Left to right: Start of Hadrians Wall National Trail; Views from Bowness-on-Solway and Hadrians Wall. Please note the best preserved sections of the wall can be found east of Carlisle.

Travel directions

From the M6;

Leave the motorway at junction 44 (Carlisle north) and head for Workington along the new bypass. Continue along this road until you reach the roundabout sign posted Kirkbride. This is the seventh roundabout from the motorway. Turn right for Kirkbride and stay on this road until you reach Fingland village (8 miles) - you will pass through Moorhouse, Thurstonfield and Kirkbampton. We are on the left hand side about half a mile further on from Fingland, but before Kirkbride - look out for a green oak porch and stone wall!

Heading from the Lake District;

From the A66, head towards the main roundabout at Keswick. Take the turn off sign posted Bothel and Carlisle and follow this road for about 12 miles until it terminates at a T junction. Turn right onto the A595 and head down the hill towards Carlisle. Take the first left hand turn for Wigton in about 8 miles. This is at the Red Dial crossroads, just past the Sun Inn. Follow this road until it terminates at the monument in the center of Wigton. Turn right at this T junction and then left towards Kirkbride, a few meters down the road. You should then pass Wigton railway station, just before this road terminates at the bypass.

From Wigton, turn right onto the bypass (A596) and then left almost straight away (sign posted Kirkbride). Head along this road (B5307) and follow signs to Kirkbride. Greenspot is aprox 1.5 miles after Kirkbride, but before Fingland. We are on the right hand side. Look out for our outside staircase, stone wall and green oak porch!

If you prefer to use a sat nav, then my post code is CA7 5EH or you may want to see this google map.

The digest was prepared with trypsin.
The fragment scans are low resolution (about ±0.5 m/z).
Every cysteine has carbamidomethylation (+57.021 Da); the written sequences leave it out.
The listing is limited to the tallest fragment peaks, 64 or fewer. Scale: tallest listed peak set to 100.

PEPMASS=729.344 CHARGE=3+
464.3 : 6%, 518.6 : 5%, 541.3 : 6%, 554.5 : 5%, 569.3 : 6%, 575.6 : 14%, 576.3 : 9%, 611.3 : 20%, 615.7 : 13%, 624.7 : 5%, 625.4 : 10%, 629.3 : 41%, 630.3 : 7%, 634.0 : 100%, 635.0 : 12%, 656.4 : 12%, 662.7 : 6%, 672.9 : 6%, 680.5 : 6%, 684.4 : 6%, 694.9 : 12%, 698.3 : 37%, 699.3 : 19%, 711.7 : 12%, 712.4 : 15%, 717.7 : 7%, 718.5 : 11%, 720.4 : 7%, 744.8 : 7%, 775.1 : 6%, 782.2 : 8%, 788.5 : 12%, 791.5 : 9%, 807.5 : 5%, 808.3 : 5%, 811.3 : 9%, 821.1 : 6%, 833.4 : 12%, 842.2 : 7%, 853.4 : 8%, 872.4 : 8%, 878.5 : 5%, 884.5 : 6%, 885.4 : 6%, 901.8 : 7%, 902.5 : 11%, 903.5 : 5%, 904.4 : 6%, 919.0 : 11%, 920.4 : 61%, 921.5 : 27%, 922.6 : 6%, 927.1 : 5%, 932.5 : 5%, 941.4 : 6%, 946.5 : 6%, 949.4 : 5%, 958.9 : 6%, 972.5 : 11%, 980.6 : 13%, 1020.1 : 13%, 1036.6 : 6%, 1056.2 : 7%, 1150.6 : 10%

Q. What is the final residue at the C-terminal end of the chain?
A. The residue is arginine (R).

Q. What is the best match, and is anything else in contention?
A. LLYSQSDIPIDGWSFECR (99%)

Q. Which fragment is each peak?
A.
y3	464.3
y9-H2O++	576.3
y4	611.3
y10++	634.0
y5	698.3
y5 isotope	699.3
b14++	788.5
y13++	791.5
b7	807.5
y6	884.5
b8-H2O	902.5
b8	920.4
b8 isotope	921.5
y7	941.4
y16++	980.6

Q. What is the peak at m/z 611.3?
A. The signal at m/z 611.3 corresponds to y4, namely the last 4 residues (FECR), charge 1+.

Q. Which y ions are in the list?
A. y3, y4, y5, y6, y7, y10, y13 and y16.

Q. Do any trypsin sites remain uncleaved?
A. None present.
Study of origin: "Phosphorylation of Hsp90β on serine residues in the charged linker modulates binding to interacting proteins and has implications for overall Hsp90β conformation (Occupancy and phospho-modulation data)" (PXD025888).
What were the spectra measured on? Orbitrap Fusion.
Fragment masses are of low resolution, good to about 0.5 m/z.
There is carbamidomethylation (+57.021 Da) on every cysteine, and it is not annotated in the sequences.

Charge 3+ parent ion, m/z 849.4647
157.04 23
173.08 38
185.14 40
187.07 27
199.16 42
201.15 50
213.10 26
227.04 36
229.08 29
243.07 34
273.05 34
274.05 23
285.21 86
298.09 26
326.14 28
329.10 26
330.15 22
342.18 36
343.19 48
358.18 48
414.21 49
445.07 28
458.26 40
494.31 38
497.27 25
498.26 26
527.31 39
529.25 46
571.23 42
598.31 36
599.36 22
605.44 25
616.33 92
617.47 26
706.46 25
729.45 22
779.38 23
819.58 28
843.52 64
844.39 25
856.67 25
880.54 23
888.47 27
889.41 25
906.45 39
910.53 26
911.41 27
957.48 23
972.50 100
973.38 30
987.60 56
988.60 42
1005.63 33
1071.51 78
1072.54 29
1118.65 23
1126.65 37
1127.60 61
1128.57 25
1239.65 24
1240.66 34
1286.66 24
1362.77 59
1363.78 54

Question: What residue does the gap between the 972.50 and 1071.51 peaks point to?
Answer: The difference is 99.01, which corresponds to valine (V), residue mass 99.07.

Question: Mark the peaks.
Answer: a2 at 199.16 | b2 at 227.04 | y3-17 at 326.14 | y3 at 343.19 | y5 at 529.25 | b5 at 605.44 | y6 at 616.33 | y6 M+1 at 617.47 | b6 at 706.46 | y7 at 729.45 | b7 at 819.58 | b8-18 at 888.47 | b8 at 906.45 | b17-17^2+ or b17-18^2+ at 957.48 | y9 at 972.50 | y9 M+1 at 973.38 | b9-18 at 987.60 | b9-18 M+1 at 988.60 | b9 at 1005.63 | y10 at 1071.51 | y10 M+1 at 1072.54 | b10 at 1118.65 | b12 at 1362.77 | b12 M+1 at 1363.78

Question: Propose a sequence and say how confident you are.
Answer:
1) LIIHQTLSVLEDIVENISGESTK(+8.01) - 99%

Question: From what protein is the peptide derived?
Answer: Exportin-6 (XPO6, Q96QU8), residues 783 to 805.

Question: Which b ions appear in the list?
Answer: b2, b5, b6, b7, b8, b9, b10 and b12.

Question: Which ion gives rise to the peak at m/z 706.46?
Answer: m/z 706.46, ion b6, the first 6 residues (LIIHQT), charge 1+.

Jonathan Leech

Written by Jonathan Leech

Jonathan Leech is a woodturner working and living in Cumbria. He specialises in making bowls, dishes and platters from local sustainably sourced timber. Read more or about Jonathan or see a selection of his work.

Your comments

  1. Gravatar of Peter & Rosemary
    Peter & Rosemary22 July 2012 13:42

    Well done, all the very best. It's great to see this offer. We will be looking in.
    By the way, there's someone in our village who does resdential courses in pottery, I'll find out more! Pete.

  2. Gravatar of Jonathan  Leech
    Jonathan Leech29 July 2012 20:26

    Hi Peter & Rosemary,
    It will be great to see you - I hope all is well with you both. Lets hope we get some sun in September!

    Best wishes

  3. Gravatar of Paul Kettle
    Paul Kettle14 September 2012 17:19

    It is great to find a person with such an exciting and creative vision. Jonathan has the ability to reach into a tree and reveal it's hidden beauty. His work shows an awareness and understanding of function and form which allows him to create some outstanding work. I spent a very enjoyable afternoon with him in his workshop where he was able to communicate his enthusiasm and commitment to his work.

    Many thanks Paul Kettle.